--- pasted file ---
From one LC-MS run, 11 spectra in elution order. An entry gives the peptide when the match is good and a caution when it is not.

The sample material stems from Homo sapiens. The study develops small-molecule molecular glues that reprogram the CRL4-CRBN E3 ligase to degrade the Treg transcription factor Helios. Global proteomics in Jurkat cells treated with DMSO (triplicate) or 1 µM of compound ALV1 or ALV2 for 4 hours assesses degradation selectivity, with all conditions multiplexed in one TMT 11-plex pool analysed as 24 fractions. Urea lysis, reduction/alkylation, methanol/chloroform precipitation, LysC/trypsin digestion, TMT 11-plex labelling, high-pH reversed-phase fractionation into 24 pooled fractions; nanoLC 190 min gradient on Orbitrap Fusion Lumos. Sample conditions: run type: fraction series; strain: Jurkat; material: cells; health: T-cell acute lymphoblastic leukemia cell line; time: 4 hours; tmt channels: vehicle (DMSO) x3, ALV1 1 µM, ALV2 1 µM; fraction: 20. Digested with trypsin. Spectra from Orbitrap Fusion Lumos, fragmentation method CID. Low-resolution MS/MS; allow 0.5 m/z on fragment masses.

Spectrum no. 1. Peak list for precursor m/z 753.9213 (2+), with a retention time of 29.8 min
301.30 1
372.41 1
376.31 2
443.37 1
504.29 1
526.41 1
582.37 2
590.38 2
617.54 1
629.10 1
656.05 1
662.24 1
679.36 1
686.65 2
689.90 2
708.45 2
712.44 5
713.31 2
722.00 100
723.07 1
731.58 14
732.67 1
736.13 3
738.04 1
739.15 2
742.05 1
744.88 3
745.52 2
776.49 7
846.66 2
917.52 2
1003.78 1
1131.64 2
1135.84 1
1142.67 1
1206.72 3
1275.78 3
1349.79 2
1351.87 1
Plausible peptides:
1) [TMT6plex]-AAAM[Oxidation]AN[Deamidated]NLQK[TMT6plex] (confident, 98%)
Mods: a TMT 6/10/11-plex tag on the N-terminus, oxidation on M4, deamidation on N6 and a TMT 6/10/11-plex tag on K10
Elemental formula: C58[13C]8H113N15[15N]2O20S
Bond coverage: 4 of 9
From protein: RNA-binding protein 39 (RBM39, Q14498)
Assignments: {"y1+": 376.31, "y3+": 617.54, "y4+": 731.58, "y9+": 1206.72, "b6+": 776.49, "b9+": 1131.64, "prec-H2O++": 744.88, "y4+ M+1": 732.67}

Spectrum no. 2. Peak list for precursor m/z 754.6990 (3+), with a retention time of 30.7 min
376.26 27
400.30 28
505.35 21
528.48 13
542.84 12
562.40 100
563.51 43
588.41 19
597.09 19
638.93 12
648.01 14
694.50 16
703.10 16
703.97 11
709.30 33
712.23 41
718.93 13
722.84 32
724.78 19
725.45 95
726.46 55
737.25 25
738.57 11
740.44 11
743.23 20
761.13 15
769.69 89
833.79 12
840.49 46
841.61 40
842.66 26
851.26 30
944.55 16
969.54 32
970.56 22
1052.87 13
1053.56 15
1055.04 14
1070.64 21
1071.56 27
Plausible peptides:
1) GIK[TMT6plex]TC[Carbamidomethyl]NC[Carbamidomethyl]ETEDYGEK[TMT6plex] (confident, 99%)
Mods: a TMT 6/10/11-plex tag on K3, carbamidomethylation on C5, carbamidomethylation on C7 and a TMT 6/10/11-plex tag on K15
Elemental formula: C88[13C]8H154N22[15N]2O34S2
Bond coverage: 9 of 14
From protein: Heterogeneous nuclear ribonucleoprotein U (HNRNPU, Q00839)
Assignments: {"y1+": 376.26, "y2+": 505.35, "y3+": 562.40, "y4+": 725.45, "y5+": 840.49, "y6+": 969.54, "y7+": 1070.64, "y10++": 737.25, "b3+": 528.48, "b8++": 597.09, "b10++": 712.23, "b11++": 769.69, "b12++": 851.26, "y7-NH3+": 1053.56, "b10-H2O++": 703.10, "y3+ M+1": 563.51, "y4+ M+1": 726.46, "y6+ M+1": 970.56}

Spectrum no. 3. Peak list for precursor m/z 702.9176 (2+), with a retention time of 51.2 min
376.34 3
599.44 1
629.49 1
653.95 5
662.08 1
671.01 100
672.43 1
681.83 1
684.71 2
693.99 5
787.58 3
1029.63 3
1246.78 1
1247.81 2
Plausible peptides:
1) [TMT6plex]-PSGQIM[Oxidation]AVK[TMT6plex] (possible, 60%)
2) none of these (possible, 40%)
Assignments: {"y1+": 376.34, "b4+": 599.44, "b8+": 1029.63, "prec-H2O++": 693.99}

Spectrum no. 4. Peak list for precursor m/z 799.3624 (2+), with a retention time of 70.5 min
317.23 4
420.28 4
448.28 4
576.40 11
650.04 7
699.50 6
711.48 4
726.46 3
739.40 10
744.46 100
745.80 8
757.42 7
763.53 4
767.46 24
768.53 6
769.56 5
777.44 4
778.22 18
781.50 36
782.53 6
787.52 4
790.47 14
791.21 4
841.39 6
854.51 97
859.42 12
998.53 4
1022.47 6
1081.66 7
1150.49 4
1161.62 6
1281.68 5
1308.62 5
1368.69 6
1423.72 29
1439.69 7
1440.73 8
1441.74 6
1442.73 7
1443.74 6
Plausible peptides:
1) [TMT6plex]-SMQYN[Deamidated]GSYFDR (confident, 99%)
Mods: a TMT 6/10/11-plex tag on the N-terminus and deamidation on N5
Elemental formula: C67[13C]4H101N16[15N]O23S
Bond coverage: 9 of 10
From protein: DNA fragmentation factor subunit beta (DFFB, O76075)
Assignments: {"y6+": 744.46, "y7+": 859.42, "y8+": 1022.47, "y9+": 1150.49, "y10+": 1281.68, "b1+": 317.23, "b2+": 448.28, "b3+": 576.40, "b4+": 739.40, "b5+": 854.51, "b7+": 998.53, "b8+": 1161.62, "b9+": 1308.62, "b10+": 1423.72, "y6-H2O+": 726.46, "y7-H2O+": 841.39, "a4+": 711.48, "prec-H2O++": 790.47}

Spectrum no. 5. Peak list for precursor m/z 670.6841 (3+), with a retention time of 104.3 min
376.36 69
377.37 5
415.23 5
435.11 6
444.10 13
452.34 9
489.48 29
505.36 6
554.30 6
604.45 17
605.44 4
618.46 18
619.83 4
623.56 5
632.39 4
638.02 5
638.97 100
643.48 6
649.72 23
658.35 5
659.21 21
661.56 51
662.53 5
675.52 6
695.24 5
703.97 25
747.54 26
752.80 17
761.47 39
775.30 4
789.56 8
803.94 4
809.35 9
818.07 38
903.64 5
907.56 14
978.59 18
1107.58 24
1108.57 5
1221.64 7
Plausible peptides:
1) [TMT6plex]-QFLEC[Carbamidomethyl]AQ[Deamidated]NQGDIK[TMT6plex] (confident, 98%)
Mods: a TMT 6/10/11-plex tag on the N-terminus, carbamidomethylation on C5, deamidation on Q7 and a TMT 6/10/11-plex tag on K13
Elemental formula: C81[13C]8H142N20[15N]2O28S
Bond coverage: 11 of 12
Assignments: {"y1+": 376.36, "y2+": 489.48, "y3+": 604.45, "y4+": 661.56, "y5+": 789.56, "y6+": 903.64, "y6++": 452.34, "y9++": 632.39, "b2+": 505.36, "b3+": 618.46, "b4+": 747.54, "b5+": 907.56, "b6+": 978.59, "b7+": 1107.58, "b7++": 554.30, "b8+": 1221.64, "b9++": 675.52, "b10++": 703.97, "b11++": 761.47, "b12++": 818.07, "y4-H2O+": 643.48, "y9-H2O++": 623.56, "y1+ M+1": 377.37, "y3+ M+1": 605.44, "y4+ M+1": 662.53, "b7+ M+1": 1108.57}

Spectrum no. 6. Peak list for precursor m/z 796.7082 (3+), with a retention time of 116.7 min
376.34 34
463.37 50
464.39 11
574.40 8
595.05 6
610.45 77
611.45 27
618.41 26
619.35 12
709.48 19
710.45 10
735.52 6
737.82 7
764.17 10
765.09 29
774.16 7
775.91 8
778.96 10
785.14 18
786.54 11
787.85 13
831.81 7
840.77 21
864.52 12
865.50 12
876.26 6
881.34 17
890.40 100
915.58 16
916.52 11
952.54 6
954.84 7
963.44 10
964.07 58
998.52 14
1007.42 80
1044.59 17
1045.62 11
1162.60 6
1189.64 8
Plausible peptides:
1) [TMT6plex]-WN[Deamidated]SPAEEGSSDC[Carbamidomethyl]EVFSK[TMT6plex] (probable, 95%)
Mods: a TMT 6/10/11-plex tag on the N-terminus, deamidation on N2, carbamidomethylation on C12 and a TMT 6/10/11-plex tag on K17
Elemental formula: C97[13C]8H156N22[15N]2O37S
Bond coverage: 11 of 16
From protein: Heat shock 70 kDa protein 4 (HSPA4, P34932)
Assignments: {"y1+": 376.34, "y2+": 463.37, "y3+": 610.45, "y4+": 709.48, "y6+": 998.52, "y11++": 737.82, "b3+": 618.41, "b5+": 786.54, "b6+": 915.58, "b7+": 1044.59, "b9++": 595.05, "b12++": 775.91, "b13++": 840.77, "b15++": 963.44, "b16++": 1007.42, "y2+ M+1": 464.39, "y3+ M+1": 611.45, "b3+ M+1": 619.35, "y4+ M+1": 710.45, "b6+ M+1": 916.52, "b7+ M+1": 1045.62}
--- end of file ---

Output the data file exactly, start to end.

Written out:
From one LC-MS run, 11 spectra in elution order. An entry gives the peptide when the match is good and a caution when it is not.

The sample material stems from Homo sapiens. The study develops small-molecule molecular glues that reprogram the CRL4-CRBN E3 ligase to degrade the Treg transcription factor Helios. Global proteomics in Jurkat cells treated with DMSO (triplicate) or 1 µM of compound ALV1 or ALV2 for 4 hours assesses degradation selectivity, with all conditions multiplexed in one TMT 11-plex pool analysed as 24 fractions. Urea lysis, reduction/alkylation, methanol/chloroform precipitation, LysC/trypsin digestion, TMT 11-plex labelling, high-pH reversed-phase fractionation into 24 pooled fractions; nanoLC 190 min gradient on Orbitrap Fusion Lumos. Sample conditions: run type: fraction series; strain: Jurkat; material: cells; health: T-cell acute lymphoblastic leukemia cell line; time: 4 hours; tmt channels: vehicle (DMSO) x3, ALV1 1 µM, ALV2 1 µM; fraction: 20. Digested with trypsin. Spectra from Orbitrap Fusion Lumos, fragmentation method CID. Low-resolution MS/MS; allow 0.5 m/z on fragment masses.

Spectrum no. 1. Peak list for precursor m/z 753.9213 (2+), with a retention time of 29.8 min
301.30 1
372.41 1
376.31 2
443.37 1
504.29 1
526.41 1
582.37 2
590.38 2
617.54 1
629.10 1
656.05 1
662.24 1
679.36 1
686.65 2
689.90 2
708.45 2
712.44 5
713.31 2
722.00 100
723.07 1
731.58 14
732.67 1
736.13 3
738.04 1
739.15 2
742.05 1
744.88 3
745.52 2
776.49 7
846.66 2
917.52 2
1003.78 1
1131.64 2
1135.84 1
1142.67 1
1206.72 3
1275.78 3
1349.79 2
1351.87 1
Plausible peptides:
1) [TMT6plex]-AAAM[Oxidation]AN[Deamidated]NLQK[TMT6plex] (confident, 98%)
Mods: a TMT 6/10/11-plex tag on the N-terminus, oxidation on M4, deamidation on N6 and a TMT 6/10/11-plex tag on K10
Elemental formula: C58[13C]8H113N15[15N]2O20S
Bond coverage: 4 of 9
From protein: RNA-binding protein 39 (RBM39, Q14498)
Assignments: {"y1+": 376.31, "y3+": 617.54, "y4+": 731.58, "y9+": 1206.72, "b6+": 776.49, "b9+": 1131.64, "prec-H2O++": 744.88, "y4+ M+1": 732.67}

Spectrum no. 2. Peak list for precursor m/z 754.6990 (3+), with a retention time of 30.7 min
376.26 27
400.30 28
505.35 21
528.48 13
542.84 12
562.40 100
563.51 43
588.41 19
597.09 19
638.93 12
648.01 14
694.50 16
703.10 16
703.97 11
709.30 33
712.23 41
718.93 13
722.84 32
724.78 19
725.45 95
726.46 55
737.25 25
738.57 11
740.44 11
743.23 20
761.13 15
769.69 89
833.79 12
840.49 46
841.61 40
842.66 26
851.26 30
944.55 16
969.54 32
970.56 22
1052.87 13
1053.56 15
1055.04 14
1070.64 21
1071.56 27
Plausible peptides:
1) GIK[TMT6plex]TC[Carbamidomethyl]NC[Carbamidomethyl]ETEDYGEK[TMT6plex] (confident, 99%)
Mods: a TMT 6/10/11-plex tag on K3, carbamidomethylation on C5, carbamidomethylation on C7 and a TMT 6/10/11-plex tag on K15
Elemental formula: C88[13C]8H154N22[15N]2O34S2
Bond coverage: 9 of 14
From protein: Heterogeneous nuclear ribonucleoprotein U (HNRNPU, Q00839)
Assignments: {"y1+": 376.26, "y2+": 505.35, "y3+": 562.40, "y4+": 725.45, "y5+": 840.49, "y6+": 969.54, "y7+": 1070.64, "y10++": 737.25, "b3+": 528.48, "b8++": 597.09, "b10++": 712.23, "b11++": 769.69, "b12++": 851.26, "y7-NH3+": 1053.56, "b10-H2O++": 703.10, "y3+ M+1": 563.51, "y4+ M+1": 726.46, "y6+ M+1": 970.56}

Spectrum no. 3. Peak list for precursor m/z 702.9176 (2+), with a retention time of 51.2 min
376.34 3
599.44 1
629.49 1
653.95 5
662.08 1
671.01 100
672.43 1
681.83 1
684.71 2
693.99 5
787.58 3
1029.63 3
1246.78 1
1247.81 2
Plausible peptides:
1) [TMT6plex]-PSGQIM[Oxidation]AVK[TMT6plex] (possible, 60%)
2) none of these (possible, 40%)
Assignments: {"y1+": 376.34, "b4+": 599.44, "b8+": 1029.63, "prec-H2O++": 693.99}

Spectrum no. 4. Peak list for precursor m/z 799.3624 (2+), with a retention time of 70.5 min
317.23 4
420.28 4
448.28 4
576.40 11
650.04 7
699.50 6
711.48 4
726.46 3
739.40 10
744.46 100
745.80 8
757.42 7
763.53 4
767.46 24
768.53 6
769.56 5
777.44 4
778.22 18
781.50 36
782.53 6
787.52 4
790.47 14
791.21 4
841.39 6
854.51 97
859.42 12
998.53 4
1022.47 6
1081.66 7
1150.49 4
1161.62 6
1281.68 5
1308.62 5
1368.69 6
1423.72 29
1439.69 7
1440.73 8
1441.74 6
1442.73 7
1443.74 6
Plausible peptides:
1) [TMT6plex]-SMQYN[Deamidated]GSYFDR (confident, 99%)
Mods: a TMT 6/10/11-plex tag on the N-terminus and deamidation on N5
Elemental formula: C67[13C]4H101N16[15N]O23S
Bond coverage: 9 of 10
From protein: DNA fragmentation factor subunit beta (DFFB, O76075)
Assignments: {"y6+": 744.46, "y7+": 859.42, "y8+": 1022.47, "y9+": 1150.49, "y10+": 1281.68, "b1+": 317.23, "b2+": 448.28, "b3+": 576.40, "b4+": 739.40, "b5+": 854.51, "b7+": 998.53, "b8+": 1161.62, "b9+": 1308.62, "b10+": 1423.72, "y6-H2O+": 726.46, "y7-H2O+": 841.39, "a4+": 711.48, "prec-H2O++": 790.47}

Spectrum no. 5. Peak list for precursor m/z 670.6841 (3+), with a retention time of 104.3 min
376.36 69
377.37 5
415.23 5
435.11 6
444.10 13
452.34 9
489.48 29
505.36 6
554.30 6
604.45 17
605.44 4
618.46 18
619.83 4
623.56 5
632.39 4
638.02 5
638.97 100
643.48 6
649.72 23
658.35 5
659.21 21
661.56 51
662.53 5
675.52 6
695.24 5
703.97 25
747.54 26
752.80 17
761.47 39
775.30 4
789.56 8
803.94 4
809.35 9
818.07 38
903.64 5
907.56 14
978.59 18
1107.58 24
1108.57 5
1221.64 7
Plausible peptides:
1) [TMT6plex]-QFLEC[Carbamidomethyl]AQ[Deamidated]NQGDIK[TMT6plex] (confident, 98%)
Mods: a TMT 6/10/11-plex tag on the N-terminus, carbamidomethylation on C5, deamidation on Q7 and a TMT 6/10/11-plex tag on K13
Elemental formula: C81[13C]8H142N20[15N]2O28S
Bond coverage: 11 of 12
Assignments: {"y1+": 376.36, "y2+": 489.48, "y3+": 604.45, "y4+": 661.56, "y5+": 789.56, "y6+": 903.64, "y6++": 452.34, "y9++": 632.39, "b2+": 505.36, "b3+": 618.46, "b4+": 747.54, "b5+": 907.56, "b6+": 978.59, "b7+": 1107.58, "b7++": 554.30, "b8+": 1221.64, "b9++": 675.52, "b10++": 703.97, "b11++": 761.47, "b12++": 818.07, "y4-H2O+": 643.48, "y9-H2O++": 623.56, "y1+ M+1": 377.37, "y3+ M+1": 605.44, "y4+ M+1": 662.53, "b7+ M+1": 1108.57}

Spectrum no. 6. Peak list for precursor m/z 796.7082 (3+), with a retention time of 116.7 min
376.34 34
463.37 50
464.39 11
574.40 8
595.05 6
610.45 77
611.45 27
618.41 26
619.35 12
709.48 19
710.45 10
735.52 6
737.82 7
764.17 10
765.09 29
774.16 7
775.91 8
778.96 10
785.14 18
786.54 11
787.85 13
831.81 7
840.77 21
864.52 12
865.50 12
876.26 6
881.34 17
890.40 100
915.58 16
916.52 11
952.54 6
954.84 7
963.44 10
964.07 58
998.52 14
1007.42 80
1044.59 17
1045.62 11
1162.60 6
1189.64 8
Plausible peptides:
1) [TMT6plex]-WN[Deamidated]SPAEEGSSDC[Carbamidomethyl]EVFSK[TMT6plex] (probable, 95%)
Mods: a TMT 6/10/11-plex tag on the N-terminus, deamidation on N2, carbamidomethylation on C12 and a TMT 6/10/11-plex tag on K17
Elemental formula: C97[13C]8H156N22[15N]2O37S
Bond coverage: 11 of 16
From protein: Heat shock 70 kDa protein 4 (HSPA4, P34932)
Assignments: {"y1+": 376.34, "y2+": 463.37, "y3+": 610.45, "y4+": 709.48, "y6+": 998.52, "y11++": 737.82, "b3+": 618.41, "b5+": 786.54, "b6+": 915.58, "b7+": 1044.59, "b9++": 595.05, "b12++": 775.91, "b13++": 840.77, "b15++": 963.44, "b16++": 1007.42, "y2+ M+1": 464.39, "y3+ M+1": 611.45, "b3+ M+1": 619.35, "y4+ M+1": 710.45, "b6+ M+1": 916.52, "b7+ M+1": 1045.62}